10 best football bars in Amsterdam

Top spots to watch the match in Holland’s house of fun

Sports bars, Irish pubs and Aussie haunts – where to watch the game in Amsterdam

Woo-hoo! You’re in Amsterdam! The city that gives every visitor a cheeky wink, whose attractions have broken many a young man on their first Euro adventure, and where hush-hush fun is a divine right.

Amsterdam is also a football capital, that thick red stripe defining an illustrious generational heritage of swashbuckingly successful teams.

The reality is somewhat different. Not only in terms of Ajax, dumped out of the Dutch Cup in December 2023 by rank amateurs – the city’s sports-bar scene is pretty meh.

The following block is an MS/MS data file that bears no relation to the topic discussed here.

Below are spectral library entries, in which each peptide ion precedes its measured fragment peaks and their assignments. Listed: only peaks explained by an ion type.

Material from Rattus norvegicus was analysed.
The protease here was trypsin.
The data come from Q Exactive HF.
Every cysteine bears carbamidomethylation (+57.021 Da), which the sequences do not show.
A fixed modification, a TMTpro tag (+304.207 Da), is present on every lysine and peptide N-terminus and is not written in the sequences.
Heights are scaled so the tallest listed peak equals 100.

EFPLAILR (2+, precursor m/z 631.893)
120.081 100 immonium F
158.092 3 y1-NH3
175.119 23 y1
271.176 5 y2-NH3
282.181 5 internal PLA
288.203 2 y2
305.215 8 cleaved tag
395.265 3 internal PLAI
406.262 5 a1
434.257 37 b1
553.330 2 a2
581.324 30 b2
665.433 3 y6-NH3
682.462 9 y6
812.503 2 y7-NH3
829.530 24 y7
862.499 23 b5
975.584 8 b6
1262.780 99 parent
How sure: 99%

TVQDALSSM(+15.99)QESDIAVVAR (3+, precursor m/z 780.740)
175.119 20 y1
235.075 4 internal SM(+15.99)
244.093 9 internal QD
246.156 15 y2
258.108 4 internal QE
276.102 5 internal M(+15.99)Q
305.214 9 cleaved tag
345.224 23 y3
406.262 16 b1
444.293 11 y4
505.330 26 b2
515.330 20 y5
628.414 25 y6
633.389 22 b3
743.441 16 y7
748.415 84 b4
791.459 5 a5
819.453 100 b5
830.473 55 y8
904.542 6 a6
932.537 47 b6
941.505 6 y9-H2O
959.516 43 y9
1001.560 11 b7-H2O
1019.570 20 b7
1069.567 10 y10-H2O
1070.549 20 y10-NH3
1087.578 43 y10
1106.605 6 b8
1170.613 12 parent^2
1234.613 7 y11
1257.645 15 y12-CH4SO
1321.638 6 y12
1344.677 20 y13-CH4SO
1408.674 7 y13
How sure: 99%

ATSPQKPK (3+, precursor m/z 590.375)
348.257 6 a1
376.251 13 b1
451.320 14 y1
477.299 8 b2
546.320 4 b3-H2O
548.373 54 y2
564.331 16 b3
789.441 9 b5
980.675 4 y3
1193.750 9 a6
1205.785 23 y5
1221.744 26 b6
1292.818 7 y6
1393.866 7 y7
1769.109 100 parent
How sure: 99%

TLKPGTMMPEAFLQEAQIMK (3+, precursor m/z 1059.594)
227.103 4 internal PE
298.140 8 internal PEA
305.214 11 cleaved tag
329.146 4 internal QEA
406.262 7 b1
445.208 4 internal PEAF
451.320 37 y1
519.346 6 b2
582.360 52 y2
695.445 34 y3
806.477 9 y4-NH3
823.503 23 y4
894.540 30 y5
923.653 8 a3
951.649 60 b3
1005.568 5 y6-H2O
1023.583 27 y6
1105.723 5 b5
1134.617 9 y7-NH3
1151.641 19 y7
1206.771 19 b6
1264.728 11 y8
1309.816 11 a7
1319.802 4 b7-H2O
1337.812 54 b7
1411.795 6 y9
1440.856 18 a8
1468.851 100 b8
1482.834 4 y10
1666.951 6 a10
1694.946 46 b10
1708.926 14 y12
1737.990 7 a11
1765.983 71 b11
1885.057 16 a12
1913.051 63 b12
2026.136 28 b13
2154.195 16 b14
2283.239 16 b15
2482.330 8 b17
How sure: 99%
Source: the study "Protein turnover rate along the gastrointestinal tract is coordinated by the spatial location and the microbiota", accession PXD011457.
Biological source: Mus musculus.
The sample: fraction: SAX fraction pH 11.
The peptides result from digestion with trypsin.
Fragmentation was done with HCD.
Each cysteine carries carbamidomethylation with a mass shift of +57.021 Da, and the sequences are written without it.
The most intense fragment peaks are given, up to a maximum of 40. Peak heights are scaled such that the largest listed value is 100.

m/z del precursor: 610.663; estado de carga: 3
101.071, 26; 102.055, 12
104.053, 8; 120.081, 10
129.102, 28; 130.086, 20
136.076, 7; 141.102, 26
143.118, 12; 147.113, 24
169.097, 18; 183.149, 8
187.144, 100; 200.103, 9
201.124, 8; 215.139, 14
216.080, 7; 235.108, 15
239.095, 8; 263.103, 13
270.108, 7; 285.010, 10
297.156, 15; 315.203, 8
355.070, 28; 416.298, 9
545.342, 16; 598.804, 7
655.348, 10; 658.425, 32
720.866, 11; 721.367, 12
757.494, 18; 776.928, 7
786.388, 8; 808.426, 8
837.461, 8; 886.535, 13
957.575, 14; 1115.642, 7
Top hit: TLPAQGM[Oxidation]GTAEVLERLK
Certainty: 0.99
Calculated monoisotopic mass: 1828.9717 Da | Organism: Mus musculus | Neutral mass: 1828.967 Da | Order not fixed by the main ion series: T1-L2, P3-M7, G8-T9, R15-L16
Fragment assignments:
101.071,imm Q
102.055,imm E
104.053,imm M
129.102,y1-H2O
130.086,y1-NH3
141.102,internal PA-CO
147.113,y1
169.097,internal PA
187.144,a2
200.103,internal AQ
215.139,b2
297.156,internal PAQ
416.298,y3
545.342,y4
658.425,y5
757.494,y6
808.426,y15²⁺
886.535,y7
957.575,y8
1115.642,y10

Yes, they open late, yes, they’re clustered around the main squares of Leidseplein and (particularly) Rembrandtplein, so a bar crawl is a cakewalk, but in truth, there’s little difference between most places focused on football.

O'Donnell's/Peterjon Cresswell

If somewhere unique like the Panenka bar can operate in Rotterdam, why not in Amsterdam you might ask? Sadly, there’s just too much money to be made from tourism, the overheads are too steep, so the easiest common denominator is a faux Irish-style bar with TV screens.

There are honourable exceptions. The Old Sailor at least feels like Amsterdam while the regulars in Regular & Jack keep the place reliably lively.

This doesn’t mean to say you won’t have a good time in Amsterdam, you surely will. You just might not remember much about the bars you were in.

coco's outback

Coco's Outback/Peterjon Cresswell